Affliction is not always administered to those who have gone astray, but is sometimes a point of testing to the righteous, which also serves as a testimony to men and angels. Consider Job, who was afflicted, not for faithlessness, idolatry, transgression, sin or iniquity, but because of righteousness! “And the LORD said unto Satan, Hast thou considered my servant Job, that there is none like him in the earth, a perfect and an upright man, one that feareth God, and escheweth evil” Job 1:8? Job was tested with great loss, and indescribable grief, accompanied by extreme physical suffering, and agony. But, he passed the test of his faith, and declared, “As God liveth, who hath taken away my judgment: and the Almighty, who hath vexed my soul; All the while my breath is in me, and the spirit of God is in my nostrils; My lips shall not speak wickedness, nor my tongue utter deceit…till I die I will not remove mine integrity from me. My righteousness I hold fast, and will not let it go: my heart shall not reproach [me] so long as I live” Job 27:2-6. Concerning affliction, Job said in Job 5:17, “Behold, happy is the man whom God correcteth: therefore despise not thou the chastening of the Almighty.” Job expressed great faith when he declared, “But he knoweth the way that I take: when he hath tried me, I shall come forth as gold” Job 23:10, which reminds us of the words of the Apostle Peter, writing to Christians, in 1 Peter 1:7, “That the trial of your faith, being much more precious than of gold that perisheth, though it be tried with fire, might be found unto praise and honour and glory at the appearing of Jesus Christ.”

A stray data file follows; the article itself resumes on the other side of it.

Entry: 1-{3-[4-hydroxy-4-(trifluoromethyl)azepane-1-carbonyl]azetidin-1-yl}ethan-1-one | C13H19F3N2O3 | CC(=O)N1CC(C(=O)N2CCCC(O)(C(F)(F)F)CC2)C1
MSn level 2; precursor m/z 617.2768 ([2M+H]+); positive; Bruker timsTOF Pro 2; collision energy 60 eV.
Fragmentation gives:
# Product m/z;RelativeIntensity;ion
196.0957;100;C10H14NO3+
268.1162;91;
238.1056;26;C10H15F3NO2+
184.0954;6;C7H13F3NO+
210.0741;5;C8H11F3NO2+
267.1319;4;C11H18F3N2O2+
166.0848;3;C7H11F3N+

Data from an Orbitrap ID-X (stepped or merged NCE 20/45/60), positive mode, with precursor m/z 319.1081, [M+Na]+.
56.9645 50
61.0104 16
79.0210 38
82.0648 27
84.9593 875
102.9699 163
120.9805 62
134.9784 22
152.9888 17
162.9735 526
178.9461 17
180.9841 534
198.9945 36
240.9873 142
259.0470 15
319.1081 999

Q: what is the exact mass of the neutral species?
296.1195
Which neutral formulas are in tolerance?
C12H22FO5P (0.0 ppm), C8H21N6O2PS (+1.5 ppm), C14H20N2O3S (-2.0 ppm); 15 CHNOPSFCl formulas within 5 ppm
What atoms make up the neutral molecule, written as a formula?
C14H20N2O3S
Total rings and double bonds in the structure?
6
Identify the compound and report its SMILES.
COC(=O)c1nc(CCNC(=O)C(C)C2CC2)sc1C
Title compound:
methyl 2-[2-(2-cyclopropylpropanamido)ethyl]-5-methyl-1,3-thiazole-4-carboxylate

The truth is, there are times when God’s saints are plunged into extreme trials, tribulations, and testing. Remember Daniel in the lion’s den, and the three Hebrew children in the fiery, burning furnace, and the suffering and martyrdom of tens of thousands of God’s prophets and faithful saints through the ages, including the disciples of our Lord (except for John the Beloved.) Again, to quote from the lips of Job who uttered this priceless, golden nugget of unfeigned faith, “Though he slay me, yet will I trust in him” Job 13:15a. This is the bottom line of the matter—do you and I trust Him regardless of the process He allows us to go through? Do we trust Him even unto death, and beyond?